--- "Eugene C. Braig IV" <[EMAIL PROTECTED]> wrote: > Charango > as "vihuela", whatever > its kinships or similarities with earlier similar > things, just doesn't cut > it as status quo and creates obfuscation, requiring > additional > explanation...especially to those who already know > what is expected of > things named "charango" and "vihuela" (either > 16th-c. or modern).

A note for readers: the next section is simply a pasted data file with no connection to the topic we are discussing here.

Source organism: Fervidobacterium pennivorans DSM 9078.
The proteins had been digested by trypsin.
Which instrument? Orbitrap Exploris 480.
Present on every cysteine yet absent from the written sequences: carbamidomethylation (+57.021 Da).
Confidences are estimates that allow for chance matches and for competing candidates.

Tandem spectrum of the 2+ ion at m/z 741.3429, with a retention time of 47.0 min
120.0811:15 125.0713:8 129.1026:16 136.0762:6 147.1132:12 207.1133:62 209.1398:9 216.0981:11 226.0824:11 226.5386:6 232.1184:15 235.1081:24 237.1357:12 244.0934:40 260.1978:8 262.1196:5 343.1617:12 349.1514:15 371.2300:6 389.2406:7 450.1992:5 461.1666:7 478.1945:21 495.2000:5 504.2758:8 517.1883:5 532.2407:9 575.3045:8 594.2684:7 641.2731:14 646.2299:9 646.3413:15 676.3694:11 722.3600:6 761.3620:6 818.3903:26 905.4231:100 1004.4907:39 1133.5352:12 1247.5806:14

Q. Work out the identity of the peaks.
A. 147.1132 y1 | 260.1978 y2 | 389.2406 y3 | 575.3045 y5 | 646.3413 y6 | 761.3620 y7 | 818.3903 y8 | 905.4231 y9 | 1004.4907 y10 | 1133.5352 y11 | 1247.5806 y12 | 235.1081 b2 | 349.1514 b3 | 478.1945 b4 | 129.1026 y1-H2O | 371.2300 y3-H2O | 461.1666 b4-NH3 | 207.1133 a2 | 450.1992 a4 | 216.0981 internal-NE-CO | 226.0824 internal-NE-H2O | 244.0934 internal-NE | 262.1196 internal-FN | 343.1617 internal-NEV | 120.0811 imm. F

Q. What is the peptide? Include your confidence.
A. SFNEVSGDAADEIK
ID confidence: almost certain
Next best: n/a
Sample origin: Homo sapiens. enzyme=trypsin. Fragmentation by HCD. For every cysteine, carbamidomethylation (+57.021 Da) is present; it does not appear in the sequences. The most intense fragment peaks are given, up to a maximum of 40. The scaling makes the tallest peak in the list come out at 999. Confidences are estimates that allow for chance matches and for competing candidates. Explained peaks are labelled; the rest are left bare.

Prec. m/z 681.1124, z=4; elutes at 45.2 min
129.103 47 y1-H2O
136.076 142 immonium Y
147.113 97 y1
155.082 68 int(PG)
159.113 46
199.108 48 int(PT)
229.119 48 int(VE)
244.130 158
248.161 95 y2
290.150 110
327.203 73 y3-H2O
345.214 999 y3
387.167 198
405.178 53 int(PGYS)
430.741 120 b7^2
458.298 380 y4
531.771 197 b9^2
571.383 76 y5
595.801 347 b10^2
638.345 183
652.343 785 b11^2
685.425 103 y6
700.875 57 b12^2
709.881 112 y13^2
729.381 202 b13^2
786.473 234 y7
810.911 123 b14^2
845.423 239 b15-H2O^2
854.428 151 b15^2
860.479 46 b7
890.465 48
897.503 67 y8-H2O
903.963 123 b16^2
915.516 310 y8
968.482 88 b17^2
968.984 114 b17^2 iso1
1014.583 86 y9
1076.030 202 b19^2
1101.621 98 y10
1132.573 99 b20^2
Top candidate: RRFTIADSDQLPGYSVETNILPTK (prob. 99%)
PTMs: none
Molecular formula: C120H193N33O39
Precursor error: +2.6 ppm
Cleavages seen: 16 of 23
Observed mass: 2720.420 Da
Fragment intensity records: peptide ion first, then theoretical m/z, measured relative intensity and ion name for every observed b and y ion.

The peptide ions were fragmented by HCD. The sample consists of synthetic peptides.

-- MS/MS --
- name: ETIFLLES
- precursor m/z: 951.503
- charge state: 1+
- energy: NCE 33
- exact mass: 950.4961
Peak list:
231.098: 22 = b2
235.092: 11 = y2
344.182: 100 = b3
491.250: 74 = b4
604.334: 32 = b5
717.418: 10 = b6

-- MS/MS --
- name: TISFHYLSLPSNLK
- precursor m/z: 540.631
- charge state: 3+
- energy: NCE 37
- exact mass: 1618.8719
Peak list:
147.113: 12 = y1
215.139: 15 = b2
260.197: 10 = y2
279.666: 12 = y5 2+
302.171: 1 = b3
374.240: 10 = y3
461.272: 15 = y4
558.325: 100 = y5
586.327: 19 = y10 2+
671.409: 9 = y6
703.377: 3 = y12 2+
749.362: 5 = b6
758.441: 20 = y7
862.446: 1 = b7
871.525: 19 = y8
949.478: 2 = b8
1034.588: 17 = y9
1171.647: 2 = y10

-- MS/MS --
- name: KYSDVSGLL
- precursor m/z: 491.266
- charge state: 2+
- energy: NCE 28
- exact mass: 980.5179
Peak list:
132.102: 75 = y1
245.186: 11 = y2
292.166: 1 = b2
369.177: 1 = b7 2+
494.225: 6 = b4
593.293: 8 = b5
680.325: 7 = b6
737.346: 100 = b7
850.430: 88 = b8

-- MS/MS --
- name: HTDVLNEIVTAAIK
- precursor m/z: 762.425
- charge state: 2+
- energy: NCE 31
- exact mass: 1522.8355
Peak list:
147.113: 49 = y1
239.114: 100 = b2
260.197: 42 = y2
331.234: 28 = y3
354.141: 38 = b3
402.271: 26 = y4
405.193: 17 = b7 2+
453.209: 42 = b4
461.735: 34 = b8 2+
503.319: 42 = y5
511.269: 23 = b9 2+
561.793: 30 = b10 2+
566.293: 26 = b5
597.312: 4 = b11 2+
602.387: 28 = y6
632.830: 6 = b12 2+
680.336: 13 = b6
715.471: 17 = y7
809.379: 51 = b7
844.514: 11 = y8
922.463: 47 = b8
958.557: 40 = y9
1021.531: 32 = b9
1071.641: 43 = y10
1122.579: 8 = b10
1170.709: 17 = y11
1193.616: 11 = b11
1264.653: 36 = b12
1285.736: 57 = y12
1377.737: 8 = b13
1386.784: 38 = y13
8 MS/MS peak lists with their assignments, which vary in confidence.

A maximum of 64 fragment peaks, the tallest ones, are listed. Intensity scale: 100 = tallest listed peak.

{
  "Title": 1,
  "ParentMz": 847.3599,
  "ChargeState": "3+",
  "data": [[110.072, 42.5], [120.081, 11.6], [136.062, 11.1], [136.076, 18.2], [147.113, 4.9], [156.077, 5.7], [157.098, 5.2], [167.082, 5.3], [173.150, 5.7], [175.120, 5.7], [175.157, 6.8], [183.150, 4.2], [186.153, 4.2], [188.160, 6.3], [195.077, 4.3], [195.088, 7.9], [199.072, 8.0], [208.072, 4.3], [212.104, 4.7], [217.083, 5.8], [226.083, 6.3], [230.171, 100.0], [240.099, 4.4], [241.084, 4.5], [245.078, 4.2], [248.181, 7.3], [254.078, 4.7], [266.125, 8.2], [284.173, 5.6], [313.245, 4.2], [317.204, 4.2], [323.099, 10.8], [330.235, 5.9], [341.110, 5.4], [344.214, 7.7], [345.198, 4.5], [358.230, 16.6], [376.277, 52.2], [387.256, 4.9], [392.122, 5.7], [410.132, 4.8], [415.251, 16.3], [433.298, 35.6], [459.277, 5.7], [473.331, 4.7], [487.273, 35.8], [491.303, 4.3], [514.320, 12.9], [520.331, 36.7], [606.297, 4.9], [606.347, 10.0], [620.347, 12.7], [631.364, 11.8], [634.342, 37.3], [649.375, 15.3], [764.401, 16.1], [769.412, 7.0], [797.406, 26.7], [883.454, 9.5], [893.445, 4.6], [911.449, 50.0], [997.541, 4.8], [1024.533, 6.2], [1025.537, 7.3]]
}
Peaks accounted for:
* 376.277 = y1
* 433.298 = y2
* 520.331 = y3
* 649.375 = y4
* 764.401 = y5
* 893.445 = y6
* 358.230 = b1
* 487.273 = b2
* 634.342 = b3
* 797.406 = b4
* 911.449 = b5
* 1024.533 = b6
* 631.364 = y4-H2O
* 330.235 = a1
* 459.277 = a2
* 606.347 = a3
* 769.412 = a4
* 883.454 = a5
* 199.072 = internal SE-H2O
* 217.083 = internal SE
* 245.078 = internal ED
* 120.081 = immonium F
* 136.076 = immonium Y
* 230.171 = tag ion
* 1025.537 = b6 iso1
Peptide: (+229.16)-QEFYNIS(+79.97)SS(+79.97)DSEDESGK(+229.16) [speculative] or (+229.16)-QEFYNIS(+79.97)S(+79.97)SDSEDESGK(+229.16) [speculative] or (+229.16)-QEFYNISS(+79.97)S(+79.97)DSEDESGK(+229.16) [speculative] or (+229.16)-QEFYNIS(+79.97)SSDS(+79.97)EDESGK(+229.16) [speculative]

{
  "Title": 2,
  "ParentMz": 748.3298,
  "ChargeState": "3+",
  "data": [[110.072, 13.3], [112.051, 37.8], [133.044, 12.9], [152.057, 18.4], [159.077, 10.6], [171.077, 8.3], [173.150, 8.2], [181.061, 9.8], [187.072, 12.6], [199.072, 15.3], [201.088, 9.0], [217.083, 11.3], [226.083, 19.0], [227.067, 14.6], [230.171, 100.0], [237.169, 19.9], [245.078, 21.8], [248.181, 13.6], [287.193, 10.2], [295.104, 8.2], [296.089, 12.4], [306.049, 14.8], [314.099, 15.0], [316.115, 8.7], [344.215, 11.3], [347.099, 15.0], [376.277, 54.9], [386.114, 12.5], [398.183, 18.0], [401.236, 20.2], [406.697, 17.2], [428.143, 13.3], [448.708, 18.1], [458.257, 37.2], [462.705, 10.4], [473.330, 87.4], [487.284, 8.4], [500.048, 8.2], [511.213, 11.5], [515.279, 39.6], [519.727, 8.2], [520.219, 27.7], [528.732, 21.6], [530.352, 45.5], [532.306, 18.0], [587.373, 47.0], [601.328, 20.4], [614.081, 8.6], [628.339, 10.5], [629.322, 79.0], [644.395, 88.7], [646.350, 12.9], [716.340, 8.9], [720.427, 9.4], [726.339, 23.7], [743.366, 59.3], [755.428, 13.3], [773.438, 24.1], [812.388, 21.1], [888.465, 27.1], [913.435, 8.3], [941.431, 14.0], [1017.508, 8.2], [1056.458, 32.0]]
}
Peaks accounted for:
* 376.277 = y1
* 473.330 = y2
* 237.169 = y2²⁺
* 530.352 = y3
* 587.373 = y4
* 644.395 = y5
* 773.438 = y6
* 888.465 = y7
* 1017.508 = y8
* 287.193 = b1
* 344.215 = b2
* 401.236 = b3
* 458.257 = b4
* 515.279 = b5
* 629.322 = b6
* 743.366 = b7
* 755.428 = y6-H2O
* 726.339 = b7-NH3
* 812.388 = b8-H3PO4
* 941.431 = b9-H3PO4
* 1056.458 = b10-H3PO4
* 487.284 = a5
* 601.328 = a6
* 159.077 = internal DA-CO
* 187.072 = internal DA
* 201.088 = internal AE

imagine how obfuscated 15th, 16th, 17th, 18th and even 19th cent. players of south american "vihuelas" might have felt had their instruments been refered to as "charangos" ... and how obfuscating they would have viewed some tut-tutting, 21st cent. hip-ster telling them they've got it all wrong. you've ennobled a bamboo tube readily enough with the name "folk violin" - what prevents you from extending the honor to the "folk vihuela" - aka "charango?" it's irrelevant how many bamboo violins get made or how good the makers of these instruments may become at making them - they'll always be violins. if kinship is acknowledged between a "vihuela" and a "charango" - at what point in history did one become the other? ... and why? historical information tells us that early pluckers in south america referred to their chordaphones as "vihuelas" - who are we to tell them they're wrong? at what point did the "folk" application of this instrument demand a change of nomenclature? the advent of national radio broadcasting systems in south america - late 1920's ... 1930's perhaps? - assuming "folk" music was even allowed on the airways at that time. "folk" vihuela seems a perfectly reasonable, comprehensive and historically informed name for the charango and the "gatto" (me' old plum) is out of the "sacco." - bill http://earlymusiccharango.blogspot.com/ ___________________________________________________________ Now you can scan emails quickly with a reading pane. Get the new Yahoo! Mail. http://uk.docs.yahoo.com/nowyoucan.html To get on or off this list see list information at http://www.cs.dartmouth.edu/~wbc/lute-admin/index.html